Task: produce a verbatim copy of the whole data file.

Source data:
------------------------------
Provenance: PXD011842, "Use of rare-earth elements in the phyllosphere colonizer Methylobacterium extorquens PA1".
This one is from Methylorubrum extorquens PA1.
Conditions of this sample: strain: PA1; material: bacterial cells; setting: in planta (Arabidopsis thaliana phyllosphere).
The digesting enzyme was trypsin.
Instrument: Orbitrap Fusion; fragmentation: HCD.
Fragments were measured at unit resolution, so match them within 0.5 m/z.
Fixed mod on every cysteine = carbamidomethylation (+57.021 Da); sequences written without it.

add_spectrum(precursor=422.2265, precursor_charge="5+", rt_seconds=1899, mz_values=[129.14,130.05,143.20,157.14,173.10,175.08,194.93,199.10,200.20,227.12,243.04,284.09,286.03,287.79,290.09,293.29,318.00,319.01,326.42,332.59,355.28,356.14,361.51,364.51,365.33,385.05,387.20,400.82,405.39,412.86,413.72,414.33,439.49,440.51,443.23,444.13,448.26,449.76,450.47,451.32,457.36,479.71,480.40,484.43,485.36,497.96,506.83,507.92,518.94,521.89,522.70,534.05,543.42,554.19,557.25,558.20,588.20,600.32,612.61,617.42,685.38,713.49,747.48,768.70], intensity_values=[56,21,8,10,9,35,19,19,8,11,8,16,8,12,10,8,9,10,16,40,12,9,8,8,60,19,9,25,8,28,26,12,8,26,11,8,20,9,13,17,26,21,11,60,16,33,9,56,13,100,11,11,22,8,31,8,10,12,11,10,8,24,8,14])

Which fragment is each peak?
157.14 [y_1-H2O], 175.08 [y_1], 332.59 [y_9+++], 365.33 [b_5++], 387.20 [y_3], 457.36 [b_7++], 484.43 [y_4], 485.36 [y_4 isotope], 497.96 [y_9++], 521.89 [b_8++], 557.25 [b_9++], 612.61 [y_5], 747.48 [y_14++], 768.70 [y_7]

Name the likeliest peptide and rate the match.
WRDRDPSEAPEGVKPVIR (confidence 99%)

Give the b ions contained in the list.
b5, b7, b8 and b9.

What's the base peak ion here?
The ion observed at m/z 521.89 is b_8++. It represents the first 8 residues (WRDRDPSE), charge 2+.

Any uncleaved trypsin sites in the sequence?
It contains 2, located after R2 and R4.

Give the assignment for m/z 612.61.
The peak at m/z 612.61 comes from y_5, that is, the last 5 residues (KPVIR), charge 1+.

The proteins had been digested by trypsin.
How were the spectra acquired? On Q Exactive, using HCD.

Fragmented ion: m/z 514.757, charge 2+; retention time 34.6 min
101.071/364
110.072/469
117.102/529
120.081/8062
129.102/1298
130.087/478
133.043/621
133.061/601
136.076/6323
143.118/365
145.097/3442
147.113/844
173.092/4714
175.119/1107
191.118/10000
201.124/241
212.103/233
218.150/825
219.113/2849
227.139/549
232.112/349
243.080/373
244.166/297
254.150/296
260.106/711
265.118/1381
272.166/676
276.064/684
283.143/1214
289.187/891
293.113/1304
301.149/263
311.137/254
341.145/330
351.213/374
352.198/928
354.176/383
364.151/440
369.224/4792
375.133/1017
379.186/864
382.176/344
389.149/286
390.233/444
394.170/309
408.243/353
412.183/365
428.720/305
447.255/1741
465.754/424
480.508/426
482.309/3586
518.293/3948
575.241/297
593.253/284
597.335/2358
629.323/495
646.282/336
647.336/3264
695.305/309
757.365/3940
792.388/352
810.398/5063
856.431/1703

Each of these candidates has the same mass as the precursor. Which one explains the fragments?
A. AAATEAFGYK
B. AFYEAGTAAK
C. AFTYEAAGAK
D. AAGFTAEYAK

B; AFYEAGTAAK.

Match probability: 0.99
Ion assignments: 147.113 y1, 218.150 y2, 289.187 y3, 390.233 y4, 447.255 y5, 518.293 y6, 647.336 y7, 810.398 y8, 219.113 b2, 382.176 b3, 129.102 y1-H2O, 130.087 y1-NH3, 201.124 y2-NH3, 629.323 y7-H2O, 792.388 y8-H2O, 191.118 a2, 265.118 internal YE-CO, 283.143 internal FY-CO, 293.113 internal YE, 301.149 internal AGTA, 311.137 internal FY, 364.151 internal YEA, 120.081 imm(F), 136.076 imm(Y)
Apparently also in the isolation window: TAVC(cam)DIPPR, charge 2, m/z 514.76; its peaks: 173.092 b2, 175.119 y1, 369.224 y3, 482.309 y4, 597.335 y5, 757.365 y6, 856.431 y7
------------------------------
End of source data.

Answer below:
Provenance: PXD011842, "Use of rare-earth elements in the phyllosphere colonizer Methylobacterium extorquens PA1".
This one is from Methylorubrum extorquens PA1.
Conditions of this sample: strain: PA1; material: bacterial cells; setting: in planta (Arabidopsis thaliana phyllosphere).
The digesting enzyme was trypsin.
Instrument: Orbitrap Fusion; fragmentation: HCD.
Fragments were measured at unit resolution, so match them within 0.5 m/z.
Fixed mod on every cysteine = carbamidomethylation (+57.021 Da); sequences written without it.

add_spectrum(precursor=422.2265, precursor_charge="5+", rt_seconds=1899, mz_values=[129.14,130.05,143.20,157.14,173.10,175.08,194.93,199.10,200.20,227.12,243.04,284.09,286.03,287.79,290.09,293.29,318.00,319.01,326.42,332.59,355.28,356.14,361.51,364.51,365.33,385.05,387.20,400.82,405.39,412.86,413.72,414.33,439.49,440.51,443.23,444.13,448.26,449.76,450.47,451.32,457.36,479.71,480.40,484.43,485.36,497.96,506.83,507.92,518.94,521.89,522.70,534.05,543.42,554.19,557.25,558.20,588.20,600.32,612.61,617.42,685.38,713.49,747.48,768.70], intensity_values=[56,21,8,10,9,35,19,19,8,11,8,16,8,12,10,8,9,10,16,40,12,9,8,8,60,19,9,25,8,28,26,12,8,26,11,8,20,9,13,17,26,21,11,60,16,33,9,56,13,100,11,11,22,8,31,8,10,12,11,10,8,24,8,14])

Which fragment is each peak?
157.14 [y_1-H2O], 175.08 [y_1], 332.59 [y_9+++], 365.33 [b_5++], 387.20 [y_3], 457.36 [b_7++], 484.43 [y_4], 485.36 [y_4 isotope], 497.96 [y_9++], 521.89 [b_8++], 557.25 [b_9++], 612.61 [y_5], 747.48 [y_14++], 768.70 [y_7]

Name the likeliest peptide and rate the match.
WRDRDPSEAPEGVKPVIR (confidence 99%)

Give the b ions contained in the list.
b5, b7, b8 and b9.

What's the base peak ion here?
The ion observed at m/z 521.89 is b_8++. It represents the first 8 residues (WRDRDPSE), charge 2+.

Any uncleaved trypsin sites in the sequence?
It contains 2, located after R2 and R4.

Give the assignment for m/z 612.61.
The peak at m/z 612.61 comes from y_5, that is, the last 5 residues (KPVIR), charge 1+.

The proteins had been digested by trypsin.
How were the spectra acquired? On Q Exactive, using HCD.

Fragmented ion: m/z 514.757, charge 2+; retention time 34.6 min
101.071/364
110.072/469
117.102/529
120.081/8062
129.102/1298
130.087/478
133.043/621
133.061/601
136.076/6323
143.118/365
145.097/3442
147.113/844
173.092/4714
175.119/1107
191.118/10000
201.124/241
212.103/233
218.150/825
219.113/2849
227.139/549
232.112/349
243.080/373
244.166/297
254.150/296
260.106/711
265.118/1381
272.166/676
276.064/684
283.143/1214
289.187/891
293.113/1304
301.149/263
311.137/254
341.145/330
351.213/374
352.198/928
354.176/383
364.151/440
369.224/4792
375.133/1017
379.186/864
382.176/344
389.149/286
390.233/444
394.170/309
408.243/353
412.183/365
428.720/305
447.255/1741
465.754/424
480.508/426
482.309/3586
518.293/3948
575.241/297
593.253/284
597.335/2358
629.323/495
646.282/336
647.336/3264
695.305/309
757.365/3940
792.388/352
810.398/5063
856.431/1703

Each of these candidates has the same mass as the precursor. Which one explains the fragments?
A. AAATEAFGYK
B. AFYEAGTAAK
C. AFTYEAAGAK
D. AAGFTAEYAK

B; AFYEAGTAAK.

Match probability: 0.99
Ion assignments: 147.113 y1, 218.150 y2, 289.187 y3, 390.233 y4, 447.255 y5, 518.293 y6, 647.336 y7, 810.398 y8, 219.113 b2, 382.176 b3, 129.102 y1-H2O, 130.087 y1-NH3, 201.124 y2-NH3, 629.323 y7-H2O, 792.388 y8-H2O, 191.118 a2, 265.118 internal YE-CO, 283.143 internal FY-CO, 293.113 internal YE, 301.149 internal AGTA, 311.137 internal FY, 364.151 internal YEA, 120.081 imm(F), 136.076 imm(Y)
Apparently also in the isolation window: TAVC(cam)DIPPR, charge 2, m/z 514.76; its peaks: 173.092 b2, 175.119 y1, 369.224 y3, 482.309 y4, 597.335 y5, 757.365 y6, 856.431 y7